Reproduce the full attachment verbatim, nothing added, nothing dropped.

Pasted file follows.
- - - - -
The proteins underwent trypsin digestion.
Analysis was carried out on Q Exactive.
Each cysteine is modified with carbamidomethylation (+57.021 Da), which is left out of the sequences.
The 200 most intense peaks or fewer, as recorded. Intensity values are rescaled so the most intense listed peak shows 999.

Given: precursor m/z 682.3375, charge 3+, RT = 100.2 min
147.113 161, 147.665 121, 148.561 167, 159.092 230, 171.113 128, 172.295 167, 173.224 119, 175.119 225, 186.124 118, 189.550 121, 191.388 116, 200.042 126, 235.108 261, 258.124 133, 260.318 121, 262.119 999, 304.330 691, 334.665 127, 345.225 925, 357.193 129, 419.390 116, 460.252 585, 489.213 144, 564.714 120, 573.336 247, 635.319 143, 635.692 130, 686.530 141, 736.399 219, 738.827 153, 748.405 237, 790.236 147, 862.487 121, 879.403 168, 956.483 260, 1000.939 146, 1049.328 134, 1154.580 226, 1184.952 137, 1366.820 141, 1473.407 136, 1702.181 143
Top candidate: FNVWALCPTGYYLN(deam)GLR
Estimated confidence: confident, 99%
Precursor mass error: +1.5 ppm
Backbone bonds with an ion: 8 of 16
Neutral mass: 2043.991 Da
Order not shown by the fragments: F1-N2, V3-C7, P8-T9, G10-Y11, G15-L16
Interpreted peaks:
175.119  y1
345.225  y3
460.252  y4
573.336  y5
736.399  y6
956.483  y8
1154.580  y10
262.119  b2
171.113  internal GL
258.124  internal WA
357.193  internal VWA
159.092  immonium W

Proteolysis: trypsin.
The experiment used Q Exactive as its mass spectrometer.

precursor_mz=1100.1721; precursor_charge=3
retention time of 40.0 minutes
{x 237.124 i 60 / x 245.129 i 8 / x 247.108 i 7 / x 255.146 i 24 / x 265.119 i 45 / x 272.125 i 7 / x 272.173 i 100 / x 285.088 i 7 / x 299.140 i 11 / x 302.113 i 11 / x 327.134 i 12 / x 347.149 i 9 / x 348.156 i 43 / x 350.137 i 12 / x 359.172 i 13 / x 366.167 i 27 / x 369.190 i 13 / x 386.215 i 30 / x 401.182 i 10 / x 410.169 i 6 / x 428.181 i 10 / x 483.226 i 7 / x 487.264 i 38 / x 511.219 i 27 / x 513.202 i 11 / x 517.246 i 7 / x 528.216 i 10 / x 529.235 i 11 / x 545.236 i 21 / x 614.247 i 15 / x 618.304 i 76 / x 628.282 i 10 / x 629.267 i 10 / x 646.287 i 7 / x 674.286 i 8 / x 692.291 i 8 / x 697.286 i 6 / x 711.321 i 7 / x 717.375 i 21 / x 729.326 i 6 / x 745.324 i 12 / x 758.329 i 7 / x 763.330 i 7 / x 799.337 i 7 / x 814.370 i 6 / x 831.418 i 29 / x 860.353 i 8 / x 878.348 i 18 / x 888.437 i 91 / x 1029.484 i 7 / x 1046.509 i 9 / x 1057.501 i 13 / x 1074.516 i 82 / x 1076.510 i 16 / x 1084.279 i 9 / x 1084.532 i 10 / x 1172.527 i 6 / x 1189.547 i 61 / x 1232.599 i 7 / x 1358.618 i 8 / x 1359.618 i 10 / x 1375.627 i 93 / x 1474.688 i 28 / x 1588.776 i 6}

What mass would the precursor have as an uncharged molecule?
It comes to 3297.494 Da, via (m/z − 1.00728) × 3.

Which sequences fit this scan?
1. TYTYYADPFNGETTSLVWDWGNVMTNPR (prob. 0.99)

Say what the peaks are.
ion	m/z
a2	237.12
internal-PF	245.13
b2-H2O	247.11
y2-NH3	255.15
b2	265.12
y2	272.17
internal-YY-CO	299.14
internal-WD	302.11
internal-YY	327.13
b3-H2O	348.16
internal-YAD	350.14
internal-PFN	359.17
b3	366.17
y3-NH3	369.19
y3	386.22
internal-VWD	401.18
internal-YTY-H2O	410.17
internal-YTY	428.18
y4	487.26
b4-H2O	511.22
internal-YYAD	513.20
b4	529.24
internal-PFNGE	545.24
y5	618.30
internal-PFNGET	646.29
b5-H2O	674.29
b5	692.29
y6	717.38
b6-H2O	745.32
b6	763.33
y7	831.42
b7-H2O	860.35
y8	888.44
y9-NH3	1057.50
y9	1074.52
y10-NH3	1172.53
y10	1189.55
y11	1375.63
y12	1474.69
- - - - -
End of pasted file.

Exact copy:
The proteins underwent trypsin digestion.
Analysis was carried out on Q Exactive.
Each cysteine is modified with carbamidomethylation (+57.021 Da), which is left out of the sequences.
The 200 most intense peaks or fewer, as recorded. Intensity values are rescaled so the most intense listed peak shows 999.

Given: precursor m/z 682.3375, charge 3+, RT = 100.2 min
147.113 161, 147.665 121, 148.561 167, 159.092 230, 171.113 128, 172.295 167, 173.224 119, 175.119 225, 186.124 118, 189.550 121, 191.388 116, 200.042 126, 235.108 261, 258.124 133, 260.318 121, 262.119 999, 304.330 691, 334.665 127, 345.225 925, 357.193 129, 419.390 116, 460.252 585, 489.213 144, 564.714 120, 573.336 247, 635.319 143, 635.692 130, 686.530 141, 736.399 219, 738.827 153, 748.405 237, 790.236 147, 862.487 121, 879.403 168, 956.483 260, 1000.939 146, 1049.328 134, 1154.580 226, 1184.952 137, 1366.820 141, 1473.407 136, 1702.181 143
Top candidate: FNVWALCPTGYYLN(deam)GLR
Estimated confidence: confident, 99%
Precursor mass error: +1.5 ppm
Backbone bonds with an ion: 8 of 16
Neutral mass: 2043.991 Da
Order not shown by the fragments: F1-N2, V3-C7, P8-T9, G10-Y11, G15-L16
Interpreted peaks:
175.119  y1
345.225  y3
460.252  y4
573.336  y5
736.399  y6
956.483  y8
1154.580  y10
262.119  b2
171.113  internal GL
258.124  internal WA
357.193  internal VWA
159.092  immonium W

Proteolysis: trypsin.
The experiment used Q Exactive as its mass spectrometer.

precursor_mz=1100.1721; precursor_charge=3
retention time of 40.0 minutes
{x 237.124 i 60 / x 245.129 i 8 / x 247.108 i 7 / x 255.146 i 24 / x 265.119 i 45 / x 272.125 i 7 / x 272.173 i 100 / x 285.088 i 7 / x 299.140 i 11 / x 302.113 i 11 / x 327.134 i 12 / x 347.149 i 9 / x 348.156 i 43 / x 350.137 i 12 / x 359.172 i 13 / x 366.167 i 27 / x 369.190 i 13 / x 386.215 i 30 / x 401.182 i 10 / x 410.169 i 6 / x 428.181 i 10 / x 483.226 i 7 / x 487.264 i 38 / x 511.219 i 27 / x 513.202 i 11 / x 517.246 i 7 / x 528.216 i 10 / x 529.235 i 11 / x 545.236 i 21 / x 614.247 i 15 / x 618.304 i 76 / x 628.282 i 10 / x 629.267 i 10 / x 646.287 i 7 / x 674.286 i 8 / x 692.291 i 8 / x 697.286 i 6 / x 711.321 i 7 / x 717.375 i 21 / x 729.326 i 6 / x 745.324 i 12 / x 758.329 i 7 / x 763.330 i 7 / x 799.337 i 7 / x 814.370 i 6 / x 831.418 i 29 / x 860.353 i 8 / x 878.348 i 18 / x 888.437 i 91 / x 1029.484 i 7 / x 1046.509 i 9 / x 1057.501 i 13 / x 1074.516 i 82 / x 1076.510 i 16 / x 1084.279 i 9 / x 1084.532 i 10 / x 1172.527 i 6 / x 1189.547 i 61 / x 1232.599 i 7 / x 1358.618 i 8 / x 1359.618 i 10 / x 1375.627 i 93 / x 1474.688 i 28 / x 1588.776 i 6}

What mass would the precursor have as an uncharged molecule?
It comes to 3297.494 Da, via (m/z − 1.00728) × 3.

Which sequences fit this scan?
1. TYTYYADPFNGETTSLVWDWGNVMTNPR (prob. 0.99)

Say what the peaks are.
ion	m/z
a2	237.12
internal-PF	245.13
b2-H2O	247.11
y2-NH3	255.15
b2	265.12
y2	272.17
internal-YY-CO	299.14
internal-WD	302.11
internal-YY	327.13
b3-H2O	348.16
internal-YAD	350.14
internal-PFN	359.17
b3	366.17
y3-NH3	369.19
y3	386.22
internal-VWD	401.18
internal-YTY-H2O	410.17
internal-YTY	428.18
y4	487.26
b4-H2O	511.22
internal-YYAD	513.20
b4	529.24
internal-PFNGE	545.24
y5	618.30
internal-PFNGET	646.29
b5-H2O	674.29
b5	692.29
y6	717.38
b6-H2O	745.32
b6	763.33
y7	831.42
b7-H2O	860.35
y8	888.44
y9-NH3	1057.50
y9	1074.52
y10-NH3	1172.53
y10	1189.55
y11	1375.63
y12	1474.69